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Publication numberUS4247305 A
Publication typeGrant
Application numberUS 06/061,195
Publication dateJan 27, 1981
Filing dateJul 27, 1979
Priority dateJul 27, 1979
Also published asCA1135965A1
Publication number06061195, 061195, US 4247305 A, US 4247305A, US-A-4247305, US4247305 A, US4247305A
InventorsWilliam H. Daniels, Mahlon D. Dennis, Earl Feingold
Original AssigneeGeneral Electric Company
Export CitationBiBTeX, EndNote, RefMan
External Links: USPTO, USPTO Assignment, Espacenet
Abrasive structures and methods of their preparation
US 4247305 A
Composite compacts comprising a cluster of abrasive particles selected from among diamond, cubic boron nitride and wurtzite boron nitride on a support medium, are securely bonded to metal tool parts by a process comprising providing a bond initiator between, and in contact with, a surface of the composite compact and a surface of the tool part, passing a short duration, high electrical current pulse through the contacting surfaces sufficient to cause melting of the bond initiator without raising the temperature of the abrasive particles to their decomposition temperature, forcing the composite compact and tool part together under an applied magnetic force pulse while the bond initiator is molten, and recovering the article.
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We claim:
1. In a method of joining a tool part to a composite compact comprising a layer of bonded abrasive particles selected from diamond, cubic boron nitride and wurtzite boron nitride bonded to a cemented tungsten carbide support, which method normally comprises brazing the composite compact to the tool part, the improvement which comprises the application of an electrical current pulse and magnetic force impaction in the following manner:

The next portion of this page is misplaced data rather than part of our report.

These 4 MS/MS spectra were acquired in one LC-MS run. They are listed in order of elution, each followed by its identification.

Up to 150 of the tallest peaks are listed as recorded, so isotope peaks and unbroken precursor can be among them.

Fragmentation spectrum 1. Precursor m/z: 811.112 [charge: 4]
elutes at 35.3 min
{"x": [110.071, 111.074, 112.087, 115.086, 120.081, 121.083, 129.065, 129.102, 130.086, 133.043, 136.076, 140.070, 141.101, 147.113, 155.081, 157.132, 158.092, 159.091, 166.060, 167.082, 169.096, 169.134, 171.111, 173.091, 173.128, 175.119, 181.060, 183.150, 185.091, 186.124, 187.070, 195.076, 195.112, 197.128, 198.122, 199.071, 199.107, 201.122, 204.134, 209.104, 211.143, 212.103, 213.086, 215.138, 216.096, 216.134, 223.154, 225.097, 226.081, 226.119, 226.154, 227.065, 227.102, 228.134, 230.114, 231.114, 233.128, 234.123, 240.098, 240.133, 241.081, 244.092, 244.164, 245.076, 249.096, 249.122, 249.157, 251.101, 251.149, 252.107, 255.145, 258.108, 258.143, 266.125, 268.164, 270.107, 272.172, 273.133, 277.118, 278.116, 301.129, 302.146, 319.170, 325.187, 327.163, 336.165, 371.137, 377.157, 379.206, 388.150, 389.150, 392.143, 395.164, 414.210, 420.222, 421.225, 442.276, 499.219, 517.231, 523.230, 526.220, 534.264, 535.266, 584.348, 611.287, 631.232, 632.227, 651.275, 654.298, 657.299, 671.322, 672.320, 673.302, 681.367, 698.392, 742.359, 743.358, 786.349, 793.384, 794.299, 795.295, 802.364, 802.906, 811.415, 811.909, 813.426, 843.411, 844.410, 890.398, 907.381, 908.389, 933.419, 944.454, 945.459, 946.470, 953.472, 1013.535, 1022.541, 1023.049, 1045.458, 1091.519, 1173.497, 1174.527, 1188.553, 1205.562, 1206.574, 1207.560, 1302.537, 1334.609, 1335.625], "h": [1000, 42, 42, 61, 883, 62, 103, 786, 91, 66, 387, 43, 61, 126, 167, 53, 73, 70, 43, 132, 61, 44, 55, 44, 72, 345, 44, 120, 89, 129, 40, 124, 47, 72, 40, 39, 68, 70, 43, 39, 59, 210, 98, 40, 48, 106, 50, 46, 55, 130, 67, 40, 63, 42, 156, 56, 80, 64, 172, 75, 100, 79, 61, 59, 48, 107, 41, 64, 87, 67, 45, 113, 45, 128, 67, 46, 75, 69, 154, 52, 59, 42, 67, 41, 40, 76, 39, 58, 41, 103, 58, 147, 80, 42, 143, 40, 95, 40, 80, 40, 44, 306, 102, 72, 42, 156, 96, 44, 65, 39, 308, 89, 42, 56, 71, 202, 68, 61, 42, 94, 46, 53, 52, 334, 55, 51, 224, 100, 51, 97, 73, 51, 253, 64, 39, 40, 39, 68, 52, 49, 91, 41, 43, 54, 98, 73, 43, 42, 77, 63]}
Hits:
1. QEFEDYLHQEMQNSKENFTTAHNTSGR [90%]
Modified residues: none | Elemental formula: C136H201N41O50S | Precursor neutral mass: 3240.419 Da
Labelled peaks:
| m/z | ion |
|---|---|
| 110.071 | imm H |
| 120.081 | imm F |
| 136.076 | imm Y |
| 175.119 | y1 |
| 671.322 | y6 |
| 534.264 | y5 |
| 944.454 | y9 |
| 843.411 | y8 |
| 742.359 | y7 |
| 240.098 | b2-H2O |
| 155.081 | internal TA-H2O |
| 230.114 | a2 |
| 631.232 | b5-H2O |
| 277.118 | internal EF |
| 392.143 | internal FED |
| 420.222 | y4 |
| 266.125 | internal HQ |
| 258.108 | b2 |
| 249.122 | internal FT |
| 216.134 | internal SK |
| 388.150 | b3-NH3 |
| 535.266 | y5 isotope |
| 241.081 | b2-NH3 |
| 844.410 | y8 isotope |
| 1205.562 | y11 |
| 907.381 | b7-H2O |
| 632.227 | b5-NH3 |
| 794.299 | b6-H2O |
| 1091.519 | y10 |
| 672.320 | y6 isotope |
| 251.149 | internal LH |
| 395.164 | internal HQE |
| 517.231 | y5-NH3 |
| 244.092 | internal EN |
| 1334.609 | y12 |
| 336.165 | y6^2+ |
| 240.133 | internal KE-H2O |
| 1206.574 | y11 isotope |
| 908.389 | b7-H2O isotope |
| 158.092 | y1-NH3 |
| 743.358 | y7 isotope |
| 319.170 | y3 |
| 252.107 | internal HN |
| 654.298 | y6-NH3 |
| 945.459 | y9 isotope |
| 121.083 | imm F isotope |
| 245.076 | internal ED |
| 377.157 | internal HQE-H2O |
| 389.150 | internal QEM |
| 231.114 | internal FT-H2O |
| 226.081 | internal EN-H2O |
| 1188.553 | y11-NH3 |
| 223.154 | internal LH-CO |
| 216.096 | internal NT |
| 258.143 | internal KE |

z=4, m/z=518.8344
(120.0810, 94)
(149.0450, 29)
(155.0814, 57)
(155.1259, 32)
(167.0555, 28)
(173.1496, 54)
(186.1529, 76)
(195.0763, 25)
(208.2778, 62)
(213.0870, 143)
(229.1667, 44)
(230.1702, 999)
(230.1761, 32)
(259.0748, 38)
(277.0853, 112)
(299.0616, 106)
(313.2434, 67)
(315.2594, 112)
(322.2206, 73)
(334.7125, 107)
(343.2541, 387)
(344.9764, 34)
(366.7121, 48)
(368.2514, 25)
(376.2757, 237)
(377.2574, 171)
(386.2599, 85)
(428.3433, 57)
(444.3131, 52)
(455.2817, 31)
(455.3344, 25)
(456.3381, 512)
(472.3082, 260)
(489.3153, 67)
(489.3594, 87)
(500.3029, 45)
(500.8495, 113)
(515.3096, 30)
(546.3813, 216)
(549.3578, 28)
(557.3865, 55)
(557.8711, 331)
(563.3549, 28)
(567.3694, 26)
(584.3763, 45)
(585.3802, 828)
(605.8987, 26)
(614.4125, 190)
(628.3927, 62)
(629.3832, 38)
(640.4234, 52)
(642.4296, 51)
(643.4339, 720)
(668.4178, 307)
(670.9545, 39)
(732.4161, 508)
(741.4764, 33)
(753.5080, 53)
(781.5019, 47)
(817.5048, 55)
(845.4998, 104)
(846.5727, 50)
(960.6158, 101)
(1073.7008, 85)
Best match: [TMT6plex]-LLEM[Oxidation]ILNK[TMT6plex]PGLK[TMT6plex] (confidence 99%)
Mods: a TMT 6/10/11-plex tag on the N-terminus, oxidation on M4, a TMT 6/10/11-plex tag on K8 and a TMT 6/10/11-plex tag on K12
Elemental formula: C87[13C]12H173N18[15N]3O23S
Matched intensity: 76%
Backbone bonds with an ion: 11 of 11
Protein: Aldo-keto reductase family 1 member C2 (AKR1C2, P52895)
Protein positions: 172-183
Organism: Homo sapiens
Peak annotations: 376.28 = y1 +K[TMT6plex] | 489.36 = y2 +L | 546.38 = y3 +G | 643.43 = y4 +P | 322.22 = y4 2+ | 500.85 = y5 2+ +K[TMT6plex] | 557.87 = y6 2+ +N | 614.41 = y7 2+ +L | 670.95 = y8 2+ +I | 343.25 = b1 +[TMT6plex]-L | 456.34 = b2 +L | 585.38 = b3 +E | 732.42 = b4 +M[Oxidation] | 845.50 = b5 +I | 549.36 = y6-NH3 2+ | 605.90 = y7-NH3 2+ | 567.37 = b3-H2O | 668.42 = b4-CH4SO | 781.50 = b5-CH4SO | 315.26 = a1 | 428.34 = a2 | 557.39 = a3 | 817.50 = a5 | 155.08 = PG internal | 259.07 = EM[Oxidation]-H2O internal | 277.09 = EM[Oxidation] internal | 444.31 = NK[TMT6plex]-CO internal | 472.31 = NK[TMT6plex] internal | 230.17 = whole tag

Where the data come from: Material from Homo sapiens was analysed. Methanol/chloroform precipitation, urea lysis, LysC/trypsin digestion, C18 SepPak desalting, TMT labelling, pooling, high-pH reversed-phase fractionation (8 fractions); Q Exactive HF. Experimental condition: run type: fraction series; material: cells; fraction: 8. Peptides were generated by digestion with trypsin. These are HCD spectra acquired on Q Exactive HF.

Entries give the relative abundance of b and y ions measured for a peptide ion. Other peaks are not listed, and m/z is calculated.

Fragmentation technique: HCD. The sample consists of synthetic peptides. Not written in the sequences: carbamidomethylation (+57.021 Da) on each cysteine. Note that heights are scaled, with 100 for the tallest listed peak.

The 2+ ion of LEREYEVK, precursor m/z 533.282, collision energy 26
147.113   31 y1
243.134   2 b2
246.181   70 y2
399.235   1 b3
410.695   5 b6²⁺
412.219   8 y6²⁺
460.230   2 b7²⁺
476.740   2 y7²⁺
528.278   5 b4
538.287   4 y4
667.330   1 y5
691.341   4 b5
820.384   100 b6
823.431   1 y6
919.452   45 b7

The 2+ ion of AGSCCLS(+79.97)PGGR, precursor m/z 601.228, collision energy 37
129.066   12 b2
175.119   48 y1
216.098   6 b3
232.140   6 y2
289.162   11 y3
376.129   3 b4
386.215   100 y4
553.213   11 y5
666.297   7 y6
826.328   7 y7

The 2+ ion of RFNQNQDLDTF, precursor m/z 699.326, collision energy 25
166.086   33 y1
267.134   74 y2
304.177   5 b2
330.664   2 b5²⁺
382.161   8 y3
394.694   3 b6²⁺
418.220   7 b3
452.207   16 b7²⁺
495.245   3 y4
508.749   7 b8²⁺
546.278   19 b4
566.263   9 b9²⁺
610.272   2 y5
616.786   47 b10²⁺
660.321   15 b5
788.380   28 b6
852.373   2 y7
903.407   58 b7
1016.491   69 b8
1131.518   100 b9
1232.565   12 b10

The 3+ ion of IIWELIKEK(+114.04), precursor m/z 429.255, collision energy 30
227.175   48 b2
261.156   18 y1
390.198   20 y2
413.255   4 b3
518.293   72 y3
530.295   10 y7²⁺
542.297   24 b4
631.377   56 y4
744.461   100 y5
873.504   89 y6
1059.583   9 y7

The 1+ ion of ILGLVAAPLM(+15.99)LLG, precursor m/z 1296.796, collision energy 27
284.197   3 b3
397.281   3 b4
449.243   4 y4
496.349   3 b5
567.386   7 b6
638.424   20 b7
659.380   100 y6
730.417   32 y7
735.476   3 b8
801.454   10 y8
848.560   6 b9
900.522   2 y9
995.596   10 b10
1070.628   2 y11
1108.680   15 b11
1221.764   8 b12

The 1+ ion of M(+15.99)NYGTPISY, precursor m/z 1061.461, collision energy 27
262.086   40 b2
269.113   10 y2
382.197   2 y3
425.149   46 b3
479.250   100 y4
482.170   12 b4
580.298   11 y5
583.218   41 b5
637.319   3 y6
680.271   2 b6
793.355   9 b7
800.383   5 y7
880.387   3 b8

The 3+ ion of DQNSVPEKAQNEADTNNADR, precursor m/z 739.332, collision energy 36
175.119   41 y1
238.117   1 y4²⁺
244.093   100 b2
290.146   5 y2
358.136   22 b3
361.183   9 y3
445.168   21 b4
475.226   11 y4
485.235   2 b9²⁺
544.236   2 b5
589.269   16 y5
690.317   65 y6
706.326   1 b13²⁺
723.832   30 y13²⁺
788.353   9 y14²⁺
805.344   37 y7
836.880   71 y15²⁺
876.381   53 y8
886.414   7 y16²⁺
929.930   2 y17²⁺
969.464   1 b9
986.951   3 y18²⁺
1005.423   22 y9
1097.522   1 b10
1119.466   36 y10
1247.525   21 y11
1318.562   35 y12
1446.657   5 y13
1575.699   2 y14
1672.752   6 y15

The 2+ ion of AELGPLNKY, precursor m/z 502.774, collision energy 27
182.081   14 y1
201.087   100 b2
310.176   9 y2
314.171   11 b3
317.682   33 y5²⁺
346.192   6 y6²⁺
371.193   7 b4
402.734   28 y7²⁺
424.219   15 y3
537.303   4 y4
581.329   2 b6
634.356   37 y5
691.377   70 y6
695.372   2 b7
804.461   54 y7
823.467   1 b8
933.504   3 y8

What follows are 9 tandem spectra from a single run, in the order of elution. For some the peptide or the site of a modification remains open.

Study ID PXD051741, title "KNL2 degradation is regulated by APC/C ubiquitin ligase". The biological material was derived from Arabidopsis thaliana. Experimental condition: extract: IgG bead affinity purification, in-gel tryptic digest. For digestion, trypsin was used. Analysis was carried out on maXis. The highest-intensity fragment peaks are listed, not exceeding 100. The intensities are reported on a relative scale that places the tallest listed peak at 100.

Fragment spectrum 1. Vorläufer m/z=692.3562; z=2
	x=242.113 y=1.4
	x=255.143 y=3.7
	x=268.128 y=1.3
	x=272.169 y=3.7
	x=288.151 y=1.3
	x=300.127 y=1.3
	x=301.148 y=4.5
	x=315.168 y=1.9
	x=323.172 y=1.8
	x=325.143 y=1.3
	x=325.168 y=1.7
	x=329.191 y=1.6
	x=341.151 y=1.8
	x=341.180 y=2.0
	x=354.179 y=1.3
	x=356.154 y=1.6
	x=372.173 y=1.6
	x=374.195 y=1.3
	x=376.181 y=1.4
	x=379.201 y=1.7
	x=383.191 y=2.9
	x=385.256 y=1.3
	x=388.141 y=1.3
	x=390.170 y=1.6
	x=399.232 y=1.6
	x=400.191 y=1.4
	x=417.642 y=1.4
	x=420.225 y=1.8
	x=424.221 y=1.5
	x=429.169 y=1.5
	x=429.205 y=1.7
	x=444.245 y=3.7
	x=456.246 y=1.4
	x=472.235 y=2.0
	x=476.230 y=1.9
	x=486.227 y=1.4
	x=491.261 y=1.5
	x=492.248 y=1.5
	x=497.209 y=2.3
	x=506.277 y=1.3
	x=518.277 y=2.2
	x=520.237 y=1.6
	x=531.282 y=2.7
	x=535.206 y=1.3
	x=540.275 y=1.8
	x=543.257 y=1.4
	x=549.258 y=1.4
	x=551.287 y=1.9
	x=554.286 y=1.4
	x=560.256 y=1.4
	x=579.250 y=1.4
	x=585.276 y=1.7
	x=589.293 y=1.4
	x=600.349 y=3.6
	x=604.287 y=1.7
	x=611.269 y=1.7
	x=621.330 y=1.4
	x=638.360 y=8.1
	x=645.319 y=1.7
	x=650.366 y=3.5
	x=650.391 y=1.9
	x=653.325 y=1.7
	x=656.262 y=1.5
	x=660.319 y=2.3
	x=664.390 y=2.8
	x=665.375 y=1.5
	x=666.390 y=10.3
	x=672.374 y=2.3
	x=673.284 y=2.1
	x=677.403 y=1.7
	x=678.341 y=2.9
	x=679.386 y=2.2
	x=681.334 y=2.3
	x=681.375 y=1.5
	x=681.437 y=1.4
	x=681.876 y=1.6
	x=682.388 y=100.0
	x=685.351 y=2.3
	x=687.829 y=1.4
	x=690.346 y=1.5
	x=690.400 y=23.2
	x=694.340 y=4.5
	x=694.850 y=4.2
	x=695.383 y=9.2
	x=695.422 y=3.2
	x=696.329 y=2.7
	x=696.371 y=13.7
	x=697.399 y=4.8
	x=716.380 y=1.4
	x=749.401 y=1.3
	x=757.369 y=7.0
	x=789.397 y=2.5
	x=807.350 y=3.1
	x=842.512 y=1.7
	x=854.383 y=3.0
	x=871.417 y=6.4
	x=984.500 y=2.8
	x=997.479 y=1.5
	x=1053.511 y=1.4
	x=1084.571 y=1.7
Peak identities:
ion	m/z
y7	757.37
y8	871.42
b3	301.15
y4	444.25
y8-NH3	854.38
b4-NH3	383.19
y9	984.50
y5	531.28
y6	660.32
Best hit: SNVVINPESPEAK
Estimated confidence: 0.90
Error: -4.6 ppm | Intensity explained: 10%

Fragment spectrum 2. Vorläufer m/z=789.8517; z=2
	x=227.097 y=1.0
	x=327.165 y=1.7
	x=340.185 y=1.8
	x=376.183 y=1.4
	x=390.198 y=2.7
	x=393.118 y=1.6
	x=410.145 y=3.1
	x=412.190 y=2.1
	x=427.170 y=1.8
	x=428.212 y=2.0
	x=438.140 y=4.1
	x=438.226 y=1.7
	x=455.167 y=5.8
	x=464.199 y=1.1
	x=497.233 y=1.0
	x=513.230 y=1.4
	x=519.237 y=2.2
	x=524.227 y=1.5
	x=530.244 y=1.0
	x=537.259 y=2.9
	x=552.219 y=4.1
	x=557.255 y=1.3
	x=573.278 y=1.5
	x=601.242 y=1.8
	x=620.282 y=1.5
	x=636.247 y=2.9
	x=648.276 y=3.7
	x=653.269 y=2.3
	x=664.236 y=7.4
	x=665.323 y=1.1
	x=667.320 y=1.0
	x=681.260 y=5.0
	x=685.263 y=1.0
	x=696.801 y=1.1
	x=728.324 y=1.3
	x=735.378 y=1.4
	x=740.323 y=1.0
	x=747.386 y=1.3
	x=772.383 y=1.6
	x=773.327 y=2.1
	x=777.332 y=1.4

(a) disposing the tool part and the composite compact, having a bond initiator between them with a melting point of at least 700° C. and in such a form that discrete, discontinuous contact with both tool part and the composite compact is provided,
(i) in electrical contact with a high current pulse source, and also
(ii) between magnetic clamps;
(b) passing a single high current pulse, of between about 5,000 and about 30,000 amperes, through the tool part, the bond initiator and the composite compact for a time of from 0.001 to 0.005 seconds; and
(c) forcing the composite compact and the tool part together under an applied magnetic force providing from about 100 to about 3,000 pounds per square inch pressure for a duration of about 0.001 to 0.005 seconds while the bond initiator is molten;
whereby a bond between the composite compact and the tool part having a shear strength of over 28,000 pounds per square inch is obtained.
2. The improved method as recited in claim 1 wherein the bond initiator of subpart (a) is a metal alloy which, under the conditions of this improved method, exothermically releases relatively large amounts of energy greater than or equal to 2000 calories per cubic centimeter and sufficient to melt the alloy.
3. The improved method as recited in claim 2 wherein the bond initiator is selected from the following types of alloys: platinum-aluminum, titanium boron, zirconium-boron, nickel-aluminum, gold-palladium-nickel, and gold-copper-zinc-cadmium-nickel.

This invention relates to articles useful in applications requiring wear-resistance, e.g., shaping, cutting, abrading, drilling, and the like, and methods of the preparation of such articles. More specifically, abrasive structures are prepared using a unique procedure employing in combination, a highly localized thermal melting event and magnetic force impaction. Bond strengths comparable to those of conventional brazing are achieved, but without the danger of thermally degrading the abrasive particles.